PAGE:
Types of Evidence in Court
There are a number of different types of evidence that lawyers can present in court, either to prove that the defendant committed the crime or to prove that they did not. Not all evidence is equal, and some evidence will be more compelling to judges and juries than others. In this article, we will discuss the types of evidence that may be presented in court and the laws surrounding evidence.
What Is Evidence?
Evidence is used to prove the facts of the case. It can be used to prove that the defendant was at the scene of the crime, to establish an alibi, or to prove motive. Examples of evidence that may be presented in court are:
- Witness testimony to prove that the defendant was where they said they were
- Video footage showing someone who looked like the defendant at the scene of the crime
- Fingerprints at the crime scene
- Text messages where the defendant talked about committing the crime
Laws of Evidence
There are strict laws around gathering and presenting evidence at trial to ensure the defendant receives a fair trial. There must be a clear chain of custody to reduce the chances of evidence tampering. The evidence presented at trial must also provide facts of the case rather than simply creating a prejudice against the defendant. After all, the jury is made up of human beings, and showing violent browsing history may sway their opinion of the defendant.
A prosecutor must speak to the relevancy of the evidence when presenting it, and a witness testimony must introduce it. For example, a witness could introduce a piece of evidence by talking about the threats the defendant made against the victim, thus allowing the prosecutor to introduce screenshots of that text message conversation. This helps to build the foundation for this piece of evidence.
The Different Types of Evidence
There are a number of types of evidence that may be presented in court. We will discuss the four main types with examples. Some pieces of evidence may contradict each other or prove various facts that need to be layered to prove the defendant’s innocence or guilt. Therefore, the jury needs to be thorough when considering all the evidence presented at trial.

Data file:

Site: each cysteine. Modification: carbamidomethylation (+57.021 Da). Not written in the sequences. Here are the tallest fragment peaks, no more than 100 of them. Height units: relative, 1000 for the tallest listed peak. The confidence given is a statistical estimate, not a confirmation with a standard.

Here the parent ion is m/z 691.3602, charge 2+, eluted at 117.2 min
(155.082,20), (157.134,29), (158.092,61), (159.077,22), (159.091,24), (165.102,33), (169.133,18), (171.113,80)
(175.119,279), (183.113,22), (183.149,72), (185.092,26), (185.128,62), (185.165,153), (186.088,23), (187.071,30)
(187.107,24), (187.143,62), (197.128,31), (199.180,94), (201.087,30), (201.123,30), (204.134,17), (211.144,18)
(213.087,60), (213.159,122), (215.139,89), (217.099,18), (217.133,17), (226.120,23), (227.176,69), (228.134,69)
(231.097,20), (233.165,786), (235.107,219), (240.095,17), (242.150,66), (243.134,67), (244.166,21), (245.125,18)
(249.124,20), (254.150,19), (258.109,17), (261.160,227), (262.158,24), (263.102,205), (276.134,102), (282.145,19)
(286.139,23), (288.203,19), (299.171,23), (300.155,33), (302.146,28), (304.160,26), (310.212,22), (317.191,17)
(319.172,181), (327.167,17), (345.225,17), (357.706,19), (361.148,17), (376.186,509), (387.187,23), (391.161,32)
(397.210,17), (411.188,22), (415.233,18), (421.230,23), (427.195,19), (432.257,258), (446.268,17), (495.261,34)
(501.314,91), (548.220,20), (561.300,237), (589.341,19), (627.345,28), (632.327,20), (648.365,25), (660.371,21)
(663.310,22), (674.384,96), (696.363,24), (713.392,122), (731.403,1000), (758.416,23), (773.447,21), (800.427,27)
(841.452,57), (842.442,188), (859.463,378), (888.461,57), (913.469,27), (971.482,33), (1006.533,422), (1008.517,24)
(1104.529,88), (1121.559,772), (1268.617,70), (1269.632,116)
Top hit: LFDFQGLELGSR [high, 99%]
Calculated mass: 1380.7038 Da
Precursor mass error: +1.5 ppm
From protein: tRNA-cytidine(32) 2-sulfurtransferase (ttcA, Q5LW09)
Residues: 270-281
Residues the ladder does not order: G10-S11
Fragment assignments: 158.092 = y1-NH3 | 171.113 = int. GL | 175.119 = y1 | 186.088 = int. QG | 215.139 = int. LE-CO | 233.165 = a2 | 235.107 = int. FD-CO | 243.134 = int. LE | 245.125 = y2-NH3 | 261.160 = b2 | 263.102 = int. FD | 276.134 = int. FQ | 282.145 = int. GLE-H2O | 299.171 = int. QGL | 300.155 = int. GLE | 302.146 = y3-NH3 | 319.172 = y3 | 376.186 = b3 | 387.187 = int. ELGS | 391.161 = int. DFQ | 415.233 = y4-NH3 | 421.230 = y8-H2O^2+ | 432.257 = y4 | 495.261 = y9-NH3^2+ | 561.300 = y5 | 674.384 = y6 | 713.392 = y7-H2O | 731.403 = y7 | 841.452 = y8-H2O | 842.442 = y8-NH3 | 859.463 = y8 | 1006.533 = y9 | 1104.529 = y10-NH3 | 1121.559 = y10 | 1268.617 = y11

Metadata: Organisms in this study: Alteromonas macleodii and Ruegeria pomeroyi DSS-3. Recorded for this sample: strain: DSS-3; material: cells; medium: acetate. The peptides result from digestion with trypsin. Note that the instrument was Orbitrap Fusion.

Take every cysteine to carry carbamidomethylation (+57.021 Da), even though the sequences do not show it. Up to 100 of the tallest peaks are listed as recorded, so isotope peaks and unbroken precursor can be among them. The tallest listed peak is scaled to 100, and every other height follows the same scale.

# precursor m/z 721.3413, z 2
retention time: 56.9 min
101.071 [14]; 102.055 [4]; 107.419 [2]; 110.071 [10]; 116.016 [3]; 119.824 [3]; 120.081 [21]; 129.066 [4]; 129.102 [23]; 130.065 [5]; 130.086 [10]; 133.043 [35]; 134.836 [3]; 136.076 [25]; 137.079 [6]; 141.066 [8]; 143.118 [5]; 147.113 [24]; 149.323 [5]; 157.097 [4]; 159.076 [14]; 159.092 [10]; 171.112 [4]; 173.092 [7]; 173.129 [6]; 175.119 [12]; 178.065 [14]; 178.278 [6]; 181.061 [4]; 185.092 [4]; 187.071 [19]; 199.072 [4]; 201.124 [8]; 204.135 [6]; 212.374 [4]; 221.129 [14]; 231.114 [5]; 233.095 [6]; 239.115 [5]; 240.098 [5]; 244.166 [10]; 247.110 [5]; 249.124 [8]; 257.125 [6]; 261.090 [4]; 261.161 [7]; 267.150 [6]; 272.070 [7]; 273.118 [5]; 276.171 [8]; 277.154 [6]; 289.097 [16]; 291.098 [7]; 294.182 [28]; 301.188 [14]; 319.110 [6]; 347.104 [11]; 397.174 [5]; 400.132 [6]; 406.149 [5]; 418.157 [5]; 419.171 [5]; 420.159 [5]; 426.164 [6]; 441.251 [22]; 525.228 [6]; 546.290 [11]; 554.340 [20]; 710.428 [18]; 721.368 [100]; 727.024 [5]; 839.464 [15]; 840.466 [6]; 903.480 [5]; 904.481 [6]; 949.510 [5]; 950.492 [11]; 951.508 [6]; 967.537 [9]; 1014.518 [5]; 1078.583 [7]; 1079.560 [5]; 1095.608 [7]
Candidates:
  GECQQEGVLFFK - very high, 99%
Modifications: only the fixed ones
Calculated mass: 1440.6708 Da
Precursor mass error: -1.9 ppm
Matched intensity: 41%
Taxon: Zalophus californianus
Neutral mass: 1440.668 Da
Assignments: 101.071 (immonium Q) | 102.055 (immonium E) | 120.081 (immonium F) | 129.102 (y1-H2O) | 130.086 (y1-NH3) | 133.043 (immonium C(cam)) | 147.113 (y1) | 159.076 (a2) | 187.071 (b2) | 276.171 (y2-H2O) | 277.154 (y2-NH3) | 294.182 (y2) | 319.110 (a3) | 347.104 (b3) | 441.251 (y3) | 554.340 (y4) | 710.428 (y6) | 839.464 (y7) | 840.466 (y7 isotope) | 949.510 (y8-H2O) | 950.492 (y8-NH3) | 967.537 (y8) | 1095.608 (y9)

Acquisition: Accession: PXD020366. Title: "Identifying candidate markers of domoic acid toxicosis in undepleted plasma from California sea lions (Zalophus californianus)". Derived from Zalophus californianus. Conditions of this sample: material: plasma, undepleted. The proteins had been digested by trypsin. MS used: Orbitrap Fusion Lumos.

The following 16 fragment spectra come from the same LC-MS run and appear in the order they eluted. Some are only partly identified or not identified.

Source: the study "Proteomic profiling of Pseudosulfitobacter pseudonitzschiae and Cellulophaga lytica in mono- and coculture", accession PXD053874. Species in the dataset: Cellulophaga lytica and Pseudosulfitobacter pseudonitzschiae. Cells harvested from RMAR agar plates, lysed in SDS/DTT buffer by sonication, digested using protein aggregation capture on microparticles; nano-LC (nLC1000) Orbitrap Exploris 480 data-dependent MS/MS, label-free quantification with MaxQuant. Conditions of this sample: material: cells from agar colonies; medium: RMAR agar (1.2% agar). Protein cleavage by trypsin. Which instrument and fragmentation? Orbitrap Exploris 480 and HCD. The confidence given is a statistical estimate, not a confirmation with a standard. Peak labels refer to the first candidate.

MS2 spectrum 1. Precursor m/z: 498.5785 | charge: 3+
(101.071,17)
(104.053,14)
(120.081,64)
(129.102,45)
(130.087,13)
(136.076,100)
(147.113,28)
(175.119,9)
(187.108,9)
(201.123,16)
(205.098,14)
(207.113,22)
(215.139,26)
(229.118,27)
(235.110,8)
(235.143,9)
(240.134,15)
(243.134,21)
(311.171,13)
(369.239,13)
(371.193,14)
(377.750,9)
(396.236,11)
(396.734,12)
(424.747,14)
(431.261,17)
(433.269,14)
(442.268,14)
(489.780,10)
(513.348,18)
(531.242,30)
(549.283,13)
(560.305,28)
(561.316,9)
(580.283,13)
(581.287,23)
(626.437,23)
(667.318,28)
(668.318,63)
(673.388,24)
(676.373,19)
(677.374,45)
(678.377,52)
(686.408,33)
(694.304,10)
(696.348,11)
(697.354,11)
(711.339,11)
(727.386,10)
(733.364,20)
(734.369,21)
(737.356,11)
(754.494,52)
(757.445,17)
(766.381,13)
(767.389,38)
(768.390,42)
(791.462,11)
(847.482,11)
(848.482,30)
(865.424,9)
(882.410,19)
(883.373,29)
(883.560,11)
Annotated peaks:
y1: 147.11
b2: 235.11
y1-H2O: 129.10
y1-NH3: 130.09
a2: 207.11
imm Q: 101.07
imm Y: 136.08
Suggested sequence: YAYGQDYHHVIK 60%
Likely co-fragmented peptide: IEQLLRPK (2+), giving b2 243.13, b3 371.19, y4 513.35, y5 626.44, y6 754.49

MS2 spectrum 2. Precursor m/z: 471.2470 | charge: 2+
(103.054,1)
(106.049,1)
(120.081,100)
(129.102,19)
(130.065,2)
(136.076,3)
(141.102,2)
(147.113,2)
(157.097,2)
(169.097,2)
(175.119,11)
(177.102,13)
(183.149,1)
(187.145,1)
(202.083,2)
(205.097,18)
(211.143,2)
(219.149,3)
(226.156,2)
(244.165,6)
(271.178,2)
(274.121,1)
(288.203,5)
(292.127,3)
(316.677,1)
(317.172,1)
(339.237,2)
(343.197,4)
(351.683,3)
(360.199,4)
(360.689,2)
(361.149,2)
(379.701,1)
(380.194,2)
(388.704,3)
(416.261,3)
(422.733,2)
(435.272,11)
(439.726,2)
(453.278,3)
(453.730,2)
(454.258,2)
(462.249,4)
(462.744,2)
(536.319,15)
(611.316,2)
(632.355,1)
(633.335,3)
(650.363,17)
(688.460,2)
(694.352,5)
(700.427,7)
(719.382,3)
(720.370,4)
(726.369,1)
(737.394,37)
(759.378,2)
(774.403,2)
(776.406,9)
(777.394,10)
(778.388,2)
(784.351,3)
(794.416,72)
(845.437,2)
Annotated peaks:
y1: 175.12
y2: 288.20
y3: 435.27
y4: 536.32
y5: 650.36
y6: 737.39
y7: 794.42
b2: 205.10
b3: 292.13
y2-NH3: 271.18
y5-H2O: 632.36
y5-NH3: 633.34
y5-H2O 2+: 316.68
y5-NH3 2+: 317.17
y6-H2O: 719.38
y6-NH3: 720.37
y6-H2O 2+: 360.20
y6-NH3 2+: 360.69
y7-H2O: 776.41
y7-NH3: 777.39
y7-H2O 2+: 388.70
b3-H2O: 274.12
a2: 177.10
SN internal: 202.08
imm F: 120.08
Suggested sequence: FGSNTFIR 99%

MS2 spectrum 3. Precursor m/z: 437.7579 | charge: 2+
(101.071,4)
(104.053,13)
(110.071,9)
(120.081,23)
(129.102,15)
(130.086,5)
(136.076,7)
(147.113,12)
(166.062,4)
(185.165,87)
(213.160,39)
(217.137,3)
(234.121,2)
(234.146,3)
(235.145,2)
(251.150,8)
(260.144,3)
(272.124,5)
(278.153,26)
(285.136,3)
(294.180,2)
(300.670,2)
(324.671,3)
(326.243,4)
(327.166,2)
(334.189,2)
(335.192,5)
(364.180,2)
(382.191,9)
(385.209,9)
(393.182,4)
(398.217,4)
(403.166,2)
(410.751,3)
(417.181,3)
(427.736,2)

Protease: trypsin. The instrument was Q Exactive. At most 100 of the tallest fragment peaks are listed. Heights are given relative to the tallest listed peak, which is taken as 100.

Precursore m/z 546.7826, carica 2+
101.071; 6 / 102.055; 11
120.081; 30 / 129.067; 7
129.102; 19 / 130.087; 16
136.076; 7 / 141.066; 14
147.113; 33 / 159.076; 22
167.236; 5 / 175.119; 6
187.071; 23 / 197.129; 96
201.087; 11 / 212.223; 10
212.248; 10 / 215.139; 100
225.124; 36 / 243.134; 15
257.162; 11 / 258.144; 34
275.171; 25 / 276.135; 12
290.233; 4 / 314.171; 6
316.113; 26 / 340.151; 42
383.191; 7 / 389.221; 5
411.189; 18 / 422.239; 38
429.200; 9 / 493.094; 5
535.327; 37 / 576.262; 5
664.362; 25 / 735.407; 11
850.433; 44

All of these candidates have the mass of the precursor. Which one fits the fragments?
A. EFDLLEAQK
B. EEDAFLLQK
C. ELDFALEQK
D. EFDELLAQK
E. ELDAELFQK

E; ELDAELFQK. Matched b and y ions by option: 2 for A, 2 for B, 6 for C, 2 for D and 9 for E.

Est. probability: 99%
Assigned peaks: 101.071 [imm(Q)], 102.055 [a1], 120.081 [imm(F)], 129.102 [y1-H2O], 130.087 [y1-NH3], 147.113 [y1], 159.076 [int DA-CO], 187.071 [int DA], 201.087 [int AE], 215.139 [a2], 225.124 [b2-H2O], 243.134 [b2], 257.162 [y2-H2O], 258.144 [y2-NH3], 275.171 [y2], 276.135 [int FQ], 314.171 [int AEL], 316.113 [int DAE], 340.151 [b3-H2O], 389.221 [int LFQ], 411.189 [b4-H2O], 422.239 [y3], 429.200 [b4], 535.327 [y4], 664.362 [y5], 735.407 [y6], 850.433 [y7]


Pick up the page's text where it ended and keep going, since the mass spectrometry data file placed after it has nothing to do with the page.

Real Evidence /Physical Evidence
These are physical items that the jury can hold and examine. Real evidence must be authentic, relevant, and must prove a fact of the case. The lawyer presenting the physical evidence must use other pieces of evidence to prove that the evidence is what they say it is. For example, they might present a stolen keycard with the defendant’s fingerprints and use witness testimony to prove that it is in fact, a keycard that was stolen from the witness and that they saw the defendant coming out of a room they otherwise would not have access to.
Demonstrative evidence supports other pieces of evidence by illustrating technical evidence. It is usually used in conjunction with witness testimony so that the witness can use it to talk the jury through their testimony. They might provide charts or graphs to discuss the financial implications of the defendant’s actions or use weather reports or maps of the crime scene to help prove their testimony. Demonstrative evidence may be used during cross-examination to help weaken the testimony or effect of the demonstrative evidence.
Documentary evidence is a document that supports or disproves allegations made in court. Anything that is a document can be used, like bank records, contracts, letters, diaries, or even newspapers and magazines. The lawyer presenting the documentary evidence must prove it is authentic, often through witness testimony or expert witness testimony.
Witness testimony is seen as a trustworthy type of evidence, as the witness is sworn in under oath and risks perjury if they do not tell the truth. The witness may relate things that they heard or saw through testimony, or they might be an expert witness who helps authenticate documentary or physical evidence. The other party can cross-examine witnesses to challenge the trustworthiness of their evidence.